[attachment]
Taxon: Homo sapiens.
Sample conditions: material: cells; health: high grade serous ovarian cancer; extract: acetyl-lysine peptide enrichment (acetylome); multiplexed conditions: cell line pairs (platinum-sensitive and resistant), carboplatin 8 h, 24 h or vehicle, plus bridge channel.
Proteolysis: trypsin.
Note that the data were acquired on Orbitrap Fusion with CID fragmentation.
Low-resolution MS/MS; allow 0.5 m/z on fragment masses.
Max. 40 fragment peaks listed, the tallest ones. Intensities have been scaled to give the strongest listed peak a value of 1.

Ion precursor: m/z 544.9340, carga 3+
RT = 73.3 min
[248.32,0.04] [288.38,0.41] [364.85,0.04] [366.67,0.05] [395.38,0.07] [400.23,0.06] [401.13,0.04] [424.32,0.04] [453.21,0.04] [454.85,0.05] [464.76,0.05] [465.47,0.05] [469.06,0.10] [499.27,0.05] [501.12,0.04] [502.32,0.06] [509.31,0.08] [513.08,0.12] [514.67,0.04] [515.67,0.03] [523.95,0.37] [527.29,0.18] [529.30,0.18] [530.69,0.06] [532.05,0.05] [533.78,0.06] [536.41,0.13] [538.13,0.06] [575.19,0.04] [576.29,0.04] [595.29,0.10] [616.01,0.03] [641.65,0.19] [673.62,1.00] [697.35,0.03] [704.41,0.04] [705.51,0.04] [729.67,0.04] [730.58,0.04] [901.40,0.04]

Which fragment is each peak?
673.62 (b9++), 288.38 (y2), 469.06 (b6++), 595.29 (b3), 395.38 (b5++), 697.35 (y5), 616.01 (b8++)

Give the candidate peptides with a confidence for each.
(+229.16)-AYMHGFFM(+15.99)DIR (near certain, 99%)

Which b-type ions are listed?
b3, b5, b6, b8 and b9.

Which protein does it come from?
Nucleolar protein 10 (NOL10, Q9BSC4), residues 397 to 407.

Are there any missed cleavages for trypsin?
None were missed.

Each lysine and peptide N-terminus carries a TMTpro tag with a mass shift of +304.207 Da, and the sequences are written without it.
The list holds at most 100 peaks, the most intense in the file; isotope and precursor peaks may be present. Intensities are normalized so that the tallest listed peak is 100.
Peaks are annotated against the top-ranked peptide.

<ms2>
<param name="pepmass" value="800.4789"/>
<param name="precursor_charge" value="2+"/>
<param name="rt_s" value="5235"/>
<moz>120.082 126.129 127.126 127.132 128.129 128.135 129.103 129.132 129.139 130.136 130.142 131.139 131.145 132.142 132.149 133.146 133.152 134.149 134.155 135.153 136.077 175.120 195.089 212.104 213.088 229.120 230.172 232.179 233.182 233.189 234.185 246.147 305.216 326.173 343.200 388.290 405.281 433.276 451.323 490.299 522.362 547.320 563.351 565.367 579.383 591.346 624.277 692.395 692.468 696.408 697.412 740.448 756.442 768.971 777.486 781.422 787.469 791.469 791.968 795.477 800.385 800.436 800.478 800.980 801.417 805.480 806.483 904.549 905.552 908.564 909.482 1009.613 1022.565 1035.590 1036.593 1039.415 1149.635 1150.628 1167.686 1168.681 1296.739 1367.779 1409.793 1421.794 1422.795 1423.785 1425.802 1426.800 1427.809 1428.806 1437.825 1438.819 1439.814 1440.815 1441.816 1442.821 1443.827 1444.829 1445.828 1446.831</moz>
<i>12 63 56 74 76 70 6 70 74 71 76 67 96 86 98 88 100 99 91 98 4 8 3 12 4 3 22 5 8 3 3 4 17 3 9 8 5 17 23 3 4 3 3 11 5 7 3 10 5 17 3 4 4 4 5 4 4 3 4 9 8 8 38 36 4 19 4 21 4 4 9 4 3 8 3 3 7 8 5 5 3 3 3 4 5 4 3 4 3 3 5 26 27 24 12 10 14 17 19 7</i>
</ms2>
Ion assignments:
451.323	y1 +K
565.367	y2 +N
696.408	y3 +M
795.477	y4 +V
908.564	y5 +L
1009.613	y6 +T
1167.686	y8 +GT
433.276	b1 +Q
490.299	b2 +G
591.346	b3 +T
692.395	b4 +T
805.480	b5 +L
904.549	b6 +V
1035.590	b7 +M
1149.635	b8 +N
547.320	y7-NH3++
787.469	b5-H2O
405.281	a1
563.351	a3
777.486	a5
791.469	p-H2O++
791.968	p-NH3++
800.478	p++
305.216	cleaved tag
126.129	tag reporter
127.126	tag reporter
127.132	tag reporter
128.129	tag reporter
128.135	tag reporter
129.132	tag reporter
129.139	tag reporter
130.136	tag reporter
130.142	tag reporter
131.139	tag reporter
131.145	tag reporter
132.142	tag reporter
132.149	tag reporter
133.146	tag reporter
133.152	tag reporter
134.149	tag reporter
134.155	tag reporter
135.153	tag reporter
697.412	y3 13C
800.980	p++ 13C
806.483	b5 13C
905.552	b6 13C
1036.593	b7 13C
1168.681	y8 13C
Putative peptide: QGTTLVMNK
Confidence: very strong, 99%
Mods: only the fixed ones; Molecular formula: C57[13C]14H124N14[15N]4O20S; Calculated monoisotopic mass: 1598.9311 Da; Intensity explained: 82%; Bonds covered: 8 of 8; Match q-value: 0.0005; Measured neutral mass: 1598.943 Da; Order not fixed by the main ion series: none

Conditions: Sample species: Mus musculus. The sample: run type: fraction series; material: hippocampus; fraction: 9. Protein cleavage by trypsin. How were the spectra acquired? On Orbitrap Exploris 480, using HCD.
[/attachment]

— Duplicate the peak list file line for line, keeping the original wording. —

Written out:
Taxon: Homo sapiens.
Sample conditions: material: cells; health: high grade serous ovarian cancer; extract: acetyl-lysine peptide enrichment (acetylome); multiplexed conditions: cell line pairs (platinum-sensitive and resistant), carboplatin 8 h, 24 h or vehicle, plus bridge channel.
Proteolysis: trypsin.
Note that the data were acquired on Orbitrap Fusion with CID fragmentation.
Low-resolution MS/MS; allow 0.5 m/z on fragment masses.
Max. 40 fragment peaks listed, the tallest ones. Intensities have been scaled to give the strongest listed peak a value of 1.

Ion precursor: m/z 544.9340, carga 3+
RT = 73.3 min
[248.32,0.04] [288.38,0.41] [364.85,0.04] [366.67,0.05] [395.38,0.07] [400.23,0.06] [401.13,0.04] [424.32,0.04] [453.21,0.04] [454.85,0.05] [464.76,0.05] [465.47,0.05] [469.06,0.10] [499.27,0.05] [501.12,0.04] [502.32,0.06] [509.31,0.08] [513.08,0.12] [514.67,0.04] [515.67,0.03] [523.95,0.37] [527.29,0.18] [529.30,0.18] [530.69,0.06] [532.05,0.05] [533.78,0.06] [536.41,0.13] [538.13,0.06] [575.19,0.04] [576.29,0.04] [595.29,0.10] [616.01,0.03] [641.65,0.19] [673.62,1.00] [697.35,0.03] [704.41,0.04] [705.51,0.04] [729.67,0.04] [730.58,0.04] [901.40,0.04]

Which fragment is each peak?
673.62 (b9++), 288.38 (y2), 469.06 (b6++), 595.29 (b3), 395.38 (b5++), 697.35 (y5), 616.01 (b8++)

Give the candidate peptides with a confidence for each.
(+229.16)-AYMHGFFM(+15.99)DIR (near certain, 99%)

Which b-type ions are listed?
b3, b5, b6, b8 and b9.

Which protein does it come from?
Nucleolar protein 10 (NOL10, Q9BSC4), residues 397 to 407.

Are there any missed cleavages for trypsin?
None were missed.

Each lysine and peptide N-terminus carries a TMTpro tag with a mass shift of +304.207 Da, and the sequences are written without it.
The list holds at most 100 peaks, the most intense in the file; isotope and precursor peaks may be present. Intensities are normalized so that the tallest listed peak is 100.
Peaks are annotated against the top-ranked peptide.

<ms2>
<param name="pepmass" value="800.4789"/>
<param name="precursor_charge" value="2+"/>
<param name="rt_s" value="5235"/>
<moz>120.082 126.129 127.126 127.132 128.129 128.135 129.103 129.132 129.139 130.136 130.142 131.139 131.145 132.142 132.149 133.146 133.152 134.149 134.155 135.153 136.077 175.120 195.089 212.104 213.088 229.120 230.172 232.179 233.182 233.189 234.185 246.147 305.216 326.173 343.200 388.290 405.281 433.276 451.323 490.299 522.362 547.320 563.351 565.367 579.383 591.346 624.277 692.395 692.468 696.408 697.412 740.448 756.442 768.971 777.486 781.422 787.469 791.469 791.968 795.477 800.385 800.436 800.478 800.980 801.417 805.480 806.483 904.549 905.552 908.564 909.482 1009.613 1022.565 1035.590 1036.593 1039.415 1149.635 1150.628 1167.686 1168.681 1296.739 1367.779 1409.793 1421.794 1422.795 1423.785 1425.802 1426.800 1427.809 1428.806 1437.825 1438.819 1439.814 1440.815 1441.816 1442.821 1443.827 1444.829 1445.828 1446.831</moz>
<i>12 63 56 74 76 70 6 70 74 71 76 67 96 86 98 88 100 99 91 98 4 8 3 12 4 3 22 5 8 3 3 4 17 3 9 8 5 17 23 3 4 3 3 11 5 7 3 10 5 17 3 4 4 4 5 4 4 3 4 9 8 8 38 36 4 19 4 21 4 4 9 4 3 8 3 3 7 8 5 5 3 3 3 4 5 4 3 4 3 3 5 26 27 24 12 10 14 17 19 7</i>
</ms2>
Ion assignments:
451.323	y1 +K
565.367	y2 +N
696.408	y3 +M
795.477	y4 +V
908.564	y5 +L
1009.613	y6 +T
1167.686	y8 +GT
433.276	b1 +Q
490.299	b2 +G
591.346	b3 +T
692.395	b4 +T
805.480	b5 +L
904.549	b6 +V
1035.590	b7 +M
1149.635	b8 +N
547.320	y7-NH3++
787.469	b5-H2O
405.281	a1
563.351	a3
777.486	a5
791.469	p-H2O++
791.968	p-NH3++
800.478	p++
305.216	cleaved tag
126.129	tag reporter
127.126	tag reporter
127.132	tag reporter
128.129	tag reporter
128.135	tag reporter
129.132	tag reporter
129.139	tag reporter
130.136	tag reporter
130.142	tag reporter
131.139	tag reporter
131.145	tag reporter
132.142	tag reporter
132.149	tag reporter
133.146	tag reporter
133.152	tag reporter
134.149	tag reporter
134.155	tag reporter
135.153	tag reporter
697.412	y3 13C
800.980	p++ 13C
806.483	b5 13C
905.552	b6 13C
1036.593	b7 13C
1168.681	y8 13C
Putative peptide: QGTTLVMNK
Confidence: very strong, 99%
Mods: only the fixed ones; Molecular formula: C57[13C]14H124N14[15N]4O20S; Calculated monoisotopic mass: 1598.9311 Da; Intensity explained: 82%; Bonds covered: 8 of 8; Match q-value: 0.0005; Measured neutral mass: 1598.943 Da; Order not fixed by the main ion series: none

Conditions: Sample species: Mus musculus. The sample: run type: fraction series; material: hippocampus; fraction: 9. Protein cleavage by trypsin. How were the spectra acquired? On Orbitrap Exploris 480, using HCD.